Saving Nolan: Boy gets first day of school surprise from Spokane Fire Department
SPOKANE, Wash. — The start of September makes good, each year, on several guarantees- the changing of seasons, the shortening of days and the start of the school year.
But for Nolan Garrison, and his family, starting school at all was never a guarantee.
The 4-year-old was born with dangerous kidney condition. On Labor Day weekend in 2014, Nolan was under the eye of his grandmother, Michelle Mulligan.
Mulligan heard her infant grandson making noises in the back of the car, and when she looked back to check on him she noticed he was struggling to breathe and was turning blue.
She took the boy into a store nearby, where staff called 911. The call triggered an alert on the Pulse Point app, which pinpoints emergency calls. At the time, the app had only been around for about seven months.
A block or so away, mechanic Jeff Olson saw that the notification on his phone, and ran to help. He gave Nolan CPR until fire crews arrived and could take over.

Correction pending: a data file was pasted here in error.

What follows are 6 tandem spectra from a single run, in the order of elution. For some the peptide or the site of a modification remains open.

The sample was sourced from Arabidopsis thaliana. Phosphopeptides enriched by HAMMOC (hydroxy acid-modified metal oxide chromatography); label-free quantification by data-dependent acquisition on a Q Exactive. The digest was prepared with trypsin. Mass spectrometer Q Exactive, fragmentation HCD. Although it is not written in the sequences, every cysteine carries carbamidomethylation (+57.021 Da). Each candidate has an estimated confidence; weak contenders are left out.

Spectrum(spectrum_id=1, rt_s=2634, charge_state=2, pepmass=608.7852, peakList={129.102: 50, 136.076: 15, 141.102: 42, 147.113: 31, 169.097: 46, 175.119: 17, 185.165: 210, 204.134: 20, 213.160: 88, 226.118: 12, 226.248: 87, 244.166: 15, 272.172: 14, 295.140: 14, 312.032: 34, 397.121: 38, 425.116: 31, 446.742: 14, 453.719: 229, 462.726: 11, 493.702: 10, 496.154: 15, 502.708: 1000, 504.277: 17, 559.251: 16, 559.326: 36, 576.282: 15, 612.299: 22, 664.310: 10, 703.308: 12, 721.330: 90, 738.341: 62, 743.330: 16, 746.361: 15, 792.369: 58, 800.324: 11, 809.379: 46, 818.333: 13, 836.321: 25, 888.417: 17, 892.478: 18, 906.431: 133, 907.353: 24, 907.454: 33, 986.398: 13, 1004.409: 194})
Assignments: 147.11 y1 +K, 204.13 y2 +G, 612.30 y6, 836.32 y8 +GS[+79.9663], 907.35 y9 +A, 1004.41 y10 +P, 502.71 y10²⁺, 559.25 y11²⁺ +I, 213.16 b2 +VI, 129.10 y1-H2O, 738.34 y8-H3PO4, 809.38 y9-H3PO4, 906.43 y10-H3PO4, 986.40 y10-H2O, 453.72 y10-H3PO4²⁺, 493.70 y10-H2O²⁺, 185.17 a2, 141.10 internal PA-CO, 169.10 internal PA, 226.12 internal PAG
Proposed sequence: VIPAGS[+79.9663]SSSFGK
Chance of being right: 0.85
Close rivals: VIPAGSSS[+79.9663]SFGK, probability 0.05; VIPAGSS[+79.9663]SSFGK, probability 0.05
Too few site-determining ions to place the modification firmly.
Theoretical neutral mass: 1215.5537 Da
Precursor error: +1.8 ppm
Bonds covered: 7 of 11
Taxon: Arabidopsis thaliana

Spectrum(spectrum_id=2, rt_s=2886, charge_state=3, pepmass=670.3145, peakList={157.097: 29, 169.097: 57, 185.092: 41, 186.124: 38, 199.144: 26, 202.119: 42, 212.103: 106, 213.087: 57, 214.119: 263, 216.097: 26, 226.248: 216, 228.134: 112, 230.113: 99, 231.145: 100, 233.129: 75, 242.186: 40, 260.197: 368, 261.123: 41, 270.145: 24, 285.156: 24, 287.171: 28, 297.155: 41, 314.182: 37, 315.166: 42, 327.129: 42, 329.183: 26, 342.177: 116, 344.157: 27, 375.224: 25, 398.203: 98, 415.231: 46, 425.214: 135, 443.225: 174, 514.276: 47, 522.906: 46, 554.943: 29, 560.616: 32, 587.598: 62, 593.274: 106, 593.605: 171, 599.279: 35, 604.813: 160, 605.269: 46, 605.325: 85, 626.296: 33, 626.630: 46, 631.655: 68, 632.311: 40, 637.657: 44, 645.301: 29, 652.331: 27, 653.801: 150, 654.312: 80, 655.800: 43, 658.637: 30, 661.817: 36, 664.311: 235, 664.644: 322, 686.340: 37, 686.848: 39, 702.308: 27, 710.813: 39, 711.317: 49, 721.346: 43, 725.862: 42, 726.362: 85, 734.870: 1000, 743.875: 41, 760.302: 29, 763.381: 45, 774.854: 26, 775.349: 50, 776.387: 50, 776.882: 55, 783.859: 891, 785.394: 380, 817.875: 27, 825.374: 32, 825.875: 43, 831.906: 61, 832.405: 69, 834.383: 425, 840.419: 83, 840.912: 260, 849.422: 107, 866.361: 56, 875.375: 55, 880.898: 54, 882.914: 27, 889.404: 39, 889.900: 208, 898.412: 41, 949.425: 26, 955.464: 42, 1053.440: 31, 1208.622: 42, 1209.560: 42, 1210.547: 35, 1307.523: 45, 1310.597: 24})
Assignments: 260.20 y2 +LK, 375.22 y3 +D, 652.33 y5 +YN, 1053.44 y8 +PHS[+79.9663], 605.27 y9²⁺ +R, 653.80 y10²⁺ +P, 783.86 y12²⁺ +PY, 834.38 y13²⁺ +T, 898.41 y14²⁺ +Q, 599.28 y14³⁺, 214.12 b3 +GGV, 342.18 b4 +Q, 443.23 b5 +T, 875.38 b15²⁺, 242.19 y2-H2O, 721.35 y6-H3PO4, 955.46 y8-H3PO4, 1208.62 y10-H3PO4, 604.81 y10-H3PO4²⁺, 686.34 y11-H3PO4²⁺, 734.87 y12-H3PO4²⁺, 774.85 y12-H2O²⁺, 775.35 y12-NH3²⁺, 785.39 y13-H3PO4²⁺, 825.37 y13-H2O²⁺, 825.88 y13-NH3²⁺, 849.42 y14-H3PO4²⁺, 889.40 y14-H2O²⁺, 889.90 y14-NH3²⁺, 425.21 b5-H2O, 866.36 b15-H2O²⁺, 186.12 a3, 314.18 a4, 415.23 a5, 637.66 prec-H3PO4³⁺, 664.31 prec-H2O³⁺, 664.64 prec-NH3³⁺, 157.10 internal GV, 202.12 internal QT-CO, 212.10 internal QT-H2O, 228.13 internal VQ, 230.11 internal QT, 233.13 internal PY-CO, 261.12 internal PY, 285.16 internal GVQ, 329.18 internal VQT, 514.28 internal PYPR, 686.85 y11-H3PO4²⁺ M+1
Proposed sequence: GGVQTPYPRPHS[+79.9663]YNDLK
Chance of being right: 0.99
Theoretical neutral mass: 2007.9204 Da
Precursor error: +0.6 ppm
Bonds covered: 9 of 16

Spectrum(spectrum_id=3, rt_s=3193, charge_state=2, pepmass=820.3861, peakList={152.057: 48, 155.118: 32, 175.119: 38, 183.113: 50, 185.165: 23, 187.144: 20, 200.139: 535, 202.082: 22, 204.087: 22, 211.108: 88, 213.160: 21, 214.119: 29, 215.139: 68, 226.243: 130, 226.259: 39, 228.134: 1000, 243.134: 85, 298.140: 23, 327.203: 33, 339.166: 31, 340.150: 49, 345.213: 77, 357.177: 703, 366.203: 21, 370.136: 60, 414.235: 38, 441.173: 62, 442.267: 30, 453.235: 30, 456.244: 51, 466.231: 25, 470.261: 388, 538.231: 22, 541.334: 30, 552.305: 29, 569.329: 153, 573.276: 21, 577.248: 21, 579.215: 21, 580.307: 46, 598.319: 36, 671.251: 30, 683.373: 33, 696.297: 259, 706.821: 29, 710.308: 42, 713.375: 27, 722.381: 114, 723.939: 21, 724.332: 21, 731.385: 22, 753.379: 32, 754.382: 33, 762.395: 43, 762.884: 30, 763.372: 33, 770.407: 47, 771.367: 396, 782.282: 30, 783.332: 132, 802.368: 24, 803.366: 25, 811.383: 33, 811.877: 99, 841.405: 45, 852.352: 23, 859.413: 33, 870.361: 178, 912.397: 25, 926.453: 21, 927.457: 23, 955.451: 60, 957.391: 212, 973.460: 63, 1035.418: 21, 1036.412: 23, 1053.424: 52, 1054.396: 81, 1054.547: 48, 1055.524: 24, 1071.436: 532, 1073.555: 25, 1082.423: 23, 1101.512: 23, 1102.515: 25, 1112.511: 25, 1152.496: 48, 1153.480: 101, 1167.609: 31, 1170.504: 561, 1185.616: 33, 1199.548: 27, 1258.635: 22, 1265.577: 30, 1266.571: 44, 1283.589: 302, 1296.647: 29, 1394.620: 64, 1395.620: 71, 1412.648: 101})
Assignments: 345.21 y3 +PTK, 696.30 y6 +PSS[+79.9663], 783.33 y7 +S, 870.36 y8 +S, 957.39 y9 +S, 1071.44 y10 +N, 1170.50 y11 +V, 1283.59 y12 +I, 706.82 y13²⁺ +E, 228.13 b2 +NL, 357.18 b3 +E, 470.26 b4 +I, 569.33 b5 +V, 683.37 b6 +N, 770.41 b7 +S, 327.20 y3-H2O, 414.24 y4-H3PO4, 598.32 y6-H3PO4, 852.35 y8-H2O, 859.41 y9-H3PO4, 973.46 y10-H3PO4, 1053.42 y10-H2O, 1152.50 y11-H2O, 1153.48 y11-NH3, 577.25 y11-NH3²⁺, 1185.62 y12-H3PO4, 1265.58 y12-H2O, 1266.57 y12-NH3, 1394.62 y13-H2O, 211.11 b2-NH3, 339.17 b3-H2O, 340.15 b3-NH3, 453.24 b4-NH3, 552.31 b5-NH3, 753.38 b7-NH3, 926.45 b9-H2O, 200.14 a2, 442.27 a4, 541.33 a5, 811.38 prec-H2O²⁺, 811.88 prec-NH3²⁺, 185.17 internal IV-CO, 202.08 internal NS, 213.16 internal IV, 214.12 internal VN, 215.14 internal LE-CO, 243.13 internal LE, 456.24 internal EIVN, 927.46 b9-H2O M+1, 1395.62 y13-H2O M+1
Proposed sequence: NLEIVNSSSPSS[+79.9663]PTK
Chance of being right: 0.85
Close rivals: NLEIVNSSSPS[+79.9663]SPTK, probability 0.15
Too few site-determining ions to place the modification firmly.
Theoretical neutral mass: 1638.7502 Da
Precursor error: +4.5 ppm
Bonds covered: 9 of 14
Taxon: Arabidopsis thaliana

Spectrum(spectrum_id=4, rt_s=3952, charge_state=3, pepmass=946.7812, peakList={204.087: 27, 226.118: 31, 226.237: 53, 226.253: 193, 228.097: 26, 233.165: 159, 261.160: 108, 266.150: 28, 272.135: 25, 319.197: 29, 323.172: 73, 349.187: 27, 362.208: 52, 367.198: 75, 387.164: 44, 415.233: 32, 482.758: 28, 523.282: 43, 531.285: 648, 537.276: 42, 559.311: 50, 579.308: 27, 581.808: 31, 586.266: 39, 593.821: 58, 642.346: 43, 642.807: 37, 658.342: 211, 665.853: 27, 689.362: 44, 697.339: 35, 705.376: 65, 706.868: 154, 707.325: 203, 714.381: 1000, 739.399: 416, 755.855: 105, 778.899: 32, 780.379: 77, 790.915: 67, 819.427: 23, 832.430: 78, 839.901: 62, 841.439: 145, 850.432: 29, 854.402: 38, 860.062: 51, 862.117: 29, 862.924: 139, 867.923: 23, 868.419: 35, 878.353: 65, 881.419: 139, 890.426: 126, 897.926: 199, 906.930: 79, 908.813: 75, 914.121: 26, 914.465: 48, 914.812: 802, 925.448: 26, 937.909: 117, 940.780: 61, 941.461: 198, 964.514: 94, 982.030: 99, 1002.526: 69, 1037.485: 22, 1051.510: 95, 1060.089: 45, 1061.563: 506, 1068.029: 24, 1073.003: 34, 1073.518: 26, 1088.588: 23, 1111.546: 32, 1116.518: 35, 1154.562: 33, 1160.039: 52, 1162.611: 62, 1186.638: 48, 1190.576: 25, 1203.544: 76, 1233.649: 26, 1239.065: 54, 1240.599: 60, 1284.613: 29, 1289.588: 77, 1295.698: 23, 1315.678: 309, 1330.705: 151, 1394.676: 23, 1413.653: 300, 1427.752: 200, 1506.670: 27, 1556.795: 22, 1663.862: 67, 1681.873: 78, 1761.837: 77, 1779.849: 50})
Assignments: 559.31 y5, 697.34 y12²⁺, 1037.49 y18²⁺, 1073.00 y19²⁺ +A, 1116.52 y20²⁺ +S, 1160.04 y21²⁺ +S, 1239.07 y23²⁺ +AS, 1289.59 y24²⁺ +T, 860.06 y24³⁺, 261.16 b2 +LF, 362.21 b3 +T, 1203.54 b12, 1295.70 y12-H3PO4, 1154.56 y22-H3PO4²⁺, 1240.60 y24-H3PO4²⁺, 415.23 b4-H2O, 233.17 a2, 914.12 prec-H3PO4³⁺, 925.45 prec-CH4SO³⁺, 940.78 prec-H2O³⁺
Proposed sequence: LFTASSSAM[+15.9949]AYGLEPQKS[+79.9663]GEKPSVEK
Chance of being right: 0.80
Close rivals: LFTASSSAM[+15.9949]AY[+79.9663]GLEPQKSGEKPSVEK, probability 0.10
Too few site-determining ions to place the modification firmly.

The four years that have passed since that day have seen Nolan grow into a happy and energetic kid, even though medical issues aren’t completely off his family’s radar.
But, on Tuesday, September made good on its guarantee- Nolan started preschool.
“Miracles happen. One thing leads to another to another to another and miracles are possible,” Michelle Mulligan said.
When the Spokane Fire Department heard Nolan was headed to school, it planned a special surprise sendoff with the boy’s family.
At 11:15 a.m. on Tuesday a fire engine arrived at Nolan’s house to drive him to preschool. The firefighters inside were the same crews who arrived on scene four years ago and brought Nolan to the hospital.
But when they got to the school, one more surprise was waiting for Nolan.
Jeff Olson, the mechanic who reached the boy first that day, heard about the plan and knew he had to be part of it as well.
“He went through a struggle and they called me and said he’s going to do this today and I said, ‘ just have to go and see him, support him'” Olson said.
He and Nolan have met before- they’re buddies, Olson said, and it shows when they’re together. Olson and the family were also part of a photo shoot when the Pulse Point program that alerted Olson to Nolan’s emergency and saved his life was implemented in Washington, D.C.
More information about Pulse Point can be found here.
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